place like Seattle, and one type of music does really well and the rest
kind of suffer behind. I think Bostonís got a really cool eclectic music
scene, and I got to say itís probably outside of Nashville or Austin
itís got the best singer-songwriter scene in the country.
BB: If you could play on stage with anyone
alive who would it be?
Ellis: I guess Iíd go toward Van Morrison, Dylan, and Neil Young.
Theyíre kind of tied for first place. Those guys are my big heroes.
BB: What do you hope to be doing in music in
a few years? What do you hope to have accomplished in a couple years
Ellis: Well, Iíd like to tour more. Iíd like to break into Europe
a little bit more and do some touring there. Iíd like to get some of my
songs covered by bigger artists, which would be great. But Iím pretty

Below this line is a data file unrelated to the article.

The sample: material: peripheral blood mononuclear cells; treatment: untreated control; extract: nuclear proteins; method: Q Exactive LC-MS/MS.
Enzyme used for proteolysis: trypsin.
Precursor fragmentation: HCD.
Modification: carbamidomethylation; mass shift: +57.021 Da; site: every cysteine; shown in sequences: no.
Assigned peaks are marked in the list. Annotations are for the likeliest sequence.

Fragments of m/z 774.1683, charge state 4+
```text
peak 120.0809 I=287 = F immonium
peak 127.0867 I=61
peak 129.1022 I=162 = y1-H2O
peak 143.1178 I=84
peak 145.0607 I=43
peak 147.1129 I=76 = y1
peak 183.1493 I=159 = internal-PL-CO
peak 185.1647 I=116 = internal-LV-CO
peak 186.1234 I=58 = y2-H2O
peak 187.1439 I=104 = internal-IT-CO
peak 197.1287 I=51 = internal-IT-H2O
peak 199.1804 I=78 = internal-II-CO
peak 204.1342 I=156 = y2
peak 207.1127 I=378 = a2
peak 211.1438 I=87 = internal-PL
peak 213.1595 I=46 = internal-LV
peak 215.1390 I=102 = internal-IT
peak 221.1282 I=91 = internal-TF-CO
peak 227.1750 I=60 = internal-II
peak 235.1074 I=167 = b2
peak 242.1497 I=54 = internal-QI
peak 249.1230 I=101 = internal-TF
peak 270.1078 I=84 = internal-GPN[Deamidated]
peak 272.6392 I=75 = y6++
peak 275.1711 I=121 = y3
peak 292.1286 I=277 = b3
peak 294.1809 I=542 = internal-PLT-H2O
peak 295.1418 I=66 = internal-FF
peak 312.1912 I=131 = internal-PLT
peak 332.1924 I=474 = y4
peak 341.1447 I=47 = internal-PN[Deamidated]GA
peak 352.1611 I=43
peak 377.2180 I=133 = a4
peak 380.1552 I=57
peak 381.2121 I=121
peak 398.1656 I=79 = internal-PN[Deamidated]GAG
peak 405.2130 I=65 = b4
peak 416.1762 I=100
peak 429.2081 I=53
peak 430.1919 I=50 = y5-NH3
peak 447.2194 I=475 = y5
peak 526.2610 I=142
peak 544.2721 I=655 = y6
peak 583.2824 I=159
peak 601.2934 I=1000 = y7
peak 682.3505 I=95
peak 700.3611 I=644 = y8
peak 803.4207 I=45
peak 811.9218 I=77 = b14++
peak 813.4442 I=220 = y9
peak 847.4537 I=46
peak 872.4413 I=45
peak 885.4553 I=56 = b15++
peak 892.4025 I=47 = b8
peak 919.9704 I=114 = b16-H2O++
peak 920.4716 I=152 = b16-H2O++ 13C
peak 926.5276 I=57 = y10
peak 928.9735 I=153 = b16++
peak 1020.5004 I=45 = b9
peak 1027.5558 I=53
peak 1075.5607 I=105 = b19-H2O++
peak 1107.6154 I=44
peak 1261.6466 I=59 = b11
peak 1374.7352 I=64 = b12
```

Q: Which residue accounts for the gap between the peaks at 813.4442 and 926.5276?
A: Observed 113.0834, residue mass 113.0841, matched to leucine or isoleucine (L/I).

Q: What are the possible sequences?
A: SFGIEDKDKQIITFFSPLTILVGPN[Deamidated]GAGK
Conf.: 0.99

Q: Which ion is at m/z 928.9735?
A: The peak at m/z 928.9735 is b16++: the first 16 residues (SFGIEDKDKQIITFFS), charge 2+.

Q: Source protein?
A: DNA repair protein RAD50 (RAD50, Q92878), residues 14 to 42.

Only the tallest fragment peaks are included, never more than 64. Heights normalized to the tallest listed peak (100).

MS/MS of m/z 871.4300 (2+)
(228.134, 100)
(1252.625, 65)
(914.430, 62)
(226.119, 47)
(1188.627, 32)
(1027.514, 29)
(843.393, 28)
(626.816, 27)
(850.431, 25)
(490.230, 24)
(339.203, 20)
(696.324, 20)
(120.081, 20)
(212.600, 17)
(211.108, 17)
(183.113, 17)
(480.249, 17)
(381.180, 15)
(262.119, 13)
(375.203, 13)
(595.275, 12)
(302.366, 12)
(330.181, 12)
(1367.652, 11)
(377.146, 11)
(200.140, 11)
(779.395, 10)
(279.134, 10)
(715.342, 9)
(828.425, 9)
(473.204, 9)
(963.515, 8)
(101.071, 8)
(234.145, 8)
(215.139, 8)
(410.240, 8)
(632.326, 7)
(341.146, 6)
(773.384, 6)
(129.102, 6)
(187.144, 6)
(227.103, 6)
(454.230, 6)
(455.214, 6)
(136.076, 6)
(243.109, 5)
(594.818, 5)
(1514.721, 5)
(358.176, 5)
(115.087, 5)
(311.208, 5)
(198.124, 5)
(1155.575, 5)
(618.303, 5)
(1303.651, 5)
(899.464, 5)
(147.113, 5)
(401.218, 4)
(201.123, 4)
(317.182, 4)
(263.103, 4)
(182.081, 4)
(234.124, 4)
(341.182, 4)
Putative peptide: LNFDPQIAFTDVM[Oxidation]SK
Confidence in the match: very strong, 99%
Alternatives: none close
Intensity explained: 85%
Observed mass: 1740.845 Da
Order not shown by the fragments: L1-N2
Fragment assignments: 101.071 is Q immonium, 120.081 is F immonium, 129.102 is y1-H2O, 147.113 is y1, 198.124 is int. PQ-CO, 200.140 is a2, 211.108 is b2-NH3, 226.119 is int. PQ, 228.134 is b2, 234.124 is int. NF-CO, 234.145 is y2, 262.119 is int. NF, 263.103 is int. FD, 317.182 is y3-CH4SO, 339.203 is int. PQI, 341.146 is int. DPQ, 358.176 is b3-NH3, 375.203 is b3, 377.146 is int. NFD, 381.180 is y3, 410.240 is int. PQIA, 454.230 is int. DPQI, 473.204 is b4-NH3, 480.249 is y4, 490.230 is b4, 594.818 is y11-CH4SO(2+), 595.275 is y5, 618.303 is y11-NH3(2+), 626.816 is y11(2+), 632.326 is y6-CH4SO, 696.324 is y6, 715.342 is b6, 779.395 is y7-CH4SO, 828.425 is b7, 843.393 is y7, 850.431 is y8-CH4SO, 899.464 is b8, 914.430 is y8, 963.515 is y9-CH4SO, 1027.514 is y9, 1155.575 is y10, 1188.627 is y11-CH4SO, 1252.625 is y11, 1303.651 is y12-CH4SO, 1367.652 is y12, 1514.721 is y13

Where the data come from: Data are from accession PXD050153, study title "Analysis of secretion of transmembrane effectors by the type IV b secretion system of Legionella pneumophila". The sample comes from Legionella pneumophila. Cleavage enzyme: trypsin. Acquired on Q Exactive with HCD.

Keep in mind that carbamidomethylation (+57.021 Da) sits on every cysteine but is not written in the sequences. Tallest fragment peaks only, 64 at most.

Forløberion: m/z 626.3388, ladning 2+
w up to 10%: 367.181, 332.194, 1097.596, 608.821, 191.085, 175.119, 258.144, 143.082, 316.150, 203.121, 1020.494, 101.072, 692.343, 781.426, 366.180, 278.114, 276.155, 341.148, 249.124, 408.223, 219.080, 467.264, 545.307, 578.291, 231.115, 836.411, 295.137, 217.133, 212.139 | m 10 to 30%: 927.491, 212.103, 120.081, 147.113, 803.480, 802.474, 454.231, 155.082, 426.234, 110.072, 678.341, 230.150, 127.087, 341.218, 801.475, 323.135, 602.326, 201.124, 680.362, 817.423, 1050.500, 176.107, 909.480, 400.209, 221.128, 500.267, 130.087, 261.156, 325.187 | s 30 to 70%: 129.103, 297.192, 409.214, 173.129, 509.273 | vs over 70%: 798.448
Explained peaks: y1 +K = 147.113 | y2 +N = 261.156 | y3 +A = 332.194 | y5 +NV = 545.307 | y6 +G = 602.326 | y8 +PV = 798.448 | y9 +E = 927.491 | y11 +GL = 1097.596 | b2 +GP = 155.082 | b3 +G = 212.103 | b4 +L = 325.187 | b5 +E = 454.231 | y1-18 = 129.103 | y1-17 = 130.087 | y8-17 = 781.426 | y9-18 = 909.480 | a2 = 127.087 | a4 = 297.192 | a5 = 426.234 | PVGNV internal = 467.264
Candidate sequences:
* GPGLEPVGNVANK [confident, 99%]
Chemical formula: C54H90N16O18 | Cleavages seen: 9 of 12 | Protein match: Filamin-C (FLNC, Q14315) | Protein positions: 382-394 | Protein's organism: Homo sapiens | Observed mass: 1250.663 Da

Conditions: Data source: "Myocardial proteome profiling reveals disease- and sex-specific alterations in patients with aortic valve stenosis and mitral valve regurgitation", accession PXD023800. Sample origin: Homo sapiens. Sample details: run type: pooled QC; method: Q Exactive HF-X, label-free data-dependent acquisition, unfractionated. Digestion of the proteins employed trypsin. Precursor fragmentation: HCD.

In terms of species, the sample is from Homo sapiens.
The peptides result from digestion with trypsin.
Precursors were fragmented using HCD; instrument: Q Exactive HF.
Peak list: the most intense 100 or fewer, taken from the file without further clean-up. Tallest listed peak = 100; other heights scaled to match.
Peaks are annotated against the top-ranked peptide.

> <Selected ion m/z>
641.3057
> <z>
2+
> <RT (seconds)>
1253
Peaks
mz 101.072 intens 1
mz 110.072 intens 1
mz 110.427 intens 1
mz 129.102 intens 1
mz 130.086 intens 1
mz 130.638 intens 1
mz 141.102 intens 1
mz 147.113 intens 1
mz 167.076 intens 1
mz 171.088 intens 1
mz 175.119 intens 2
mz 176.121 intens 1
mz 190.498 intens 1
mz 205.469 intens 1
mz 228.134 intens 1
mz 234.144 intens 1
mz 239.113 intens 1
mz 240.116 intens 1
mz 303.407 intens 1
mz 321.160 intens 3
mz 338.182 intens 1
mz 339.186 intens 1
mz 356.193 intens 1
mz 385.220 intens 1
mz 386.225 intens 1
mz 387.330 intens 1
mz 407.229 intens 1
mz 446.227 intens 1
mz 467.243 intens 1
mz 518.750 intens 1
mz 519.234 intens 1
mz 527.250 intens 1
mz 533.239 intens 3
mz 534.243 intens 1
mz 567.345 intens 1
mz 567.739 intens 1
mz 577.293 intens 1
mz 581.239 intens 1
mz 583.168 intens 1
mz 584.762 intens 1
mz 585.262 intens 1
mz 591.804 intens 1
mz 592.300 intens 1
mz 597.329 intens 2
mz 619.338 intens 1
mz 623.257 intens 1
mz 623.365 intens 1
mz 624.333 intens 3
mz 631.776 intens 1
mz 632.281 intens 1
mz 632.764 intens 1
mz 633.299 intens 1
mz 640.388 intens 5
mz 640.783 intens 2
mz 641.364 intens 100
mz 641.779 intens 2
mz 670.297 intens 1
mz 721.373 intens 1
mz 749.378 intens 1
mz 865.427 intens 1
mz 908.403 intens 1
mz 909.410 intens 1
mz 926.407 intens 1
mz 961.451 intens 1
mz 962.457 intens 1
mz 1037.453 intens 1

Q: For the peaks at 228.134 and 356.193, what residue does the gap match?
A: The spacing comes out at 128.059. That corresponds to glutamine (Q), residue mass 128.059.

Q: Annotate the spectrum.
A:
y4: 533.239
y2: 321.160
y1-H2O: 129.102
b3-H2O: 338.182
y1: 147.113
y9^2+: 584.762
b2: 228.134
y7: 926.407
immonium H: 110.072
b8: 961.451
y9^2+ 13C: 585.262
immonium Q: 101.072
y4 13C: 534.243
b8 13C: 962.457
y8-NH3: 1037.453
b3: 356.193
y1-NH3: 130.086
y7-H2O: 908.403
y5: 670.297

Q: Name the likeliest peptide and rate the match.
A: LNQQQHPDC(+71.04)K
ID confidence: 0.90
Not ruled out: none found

happy. I have a good following and Iím making a good living and I am
able to do music. I have been able to do it for 20 years, and that puts
me in a pretty slim percentile of people. So if nothing changes Iíd be
happy to say Iíve done what Iíve done.
BB: What do you hope people will get out of
Ellis: I hope they connect to it, that the songs they can
associate to their own lives. I hope they adopt the songs enough so that
they become a soundtrack to their lives. I donít care really if they
make love or have babies or do the dishes to it, as long as theyíre
BB: What advice would you have for inspiring
Ellis: Listen a lot. Listen to whatever you think are great songs
and learn as much as you can about why theyíre great, because the songs
really drive your career. If you do write great songs then youíre going
to survive, if you donít then you wonít. It doesnít matter if youíre a
great guitar player or a great singer. Without great songs you really
canít get too far.
BB: Thank you for talking with Boston Beats.
Ellis: Well, all right man. Thank you so much for putting me
BB: Youíre very welcome.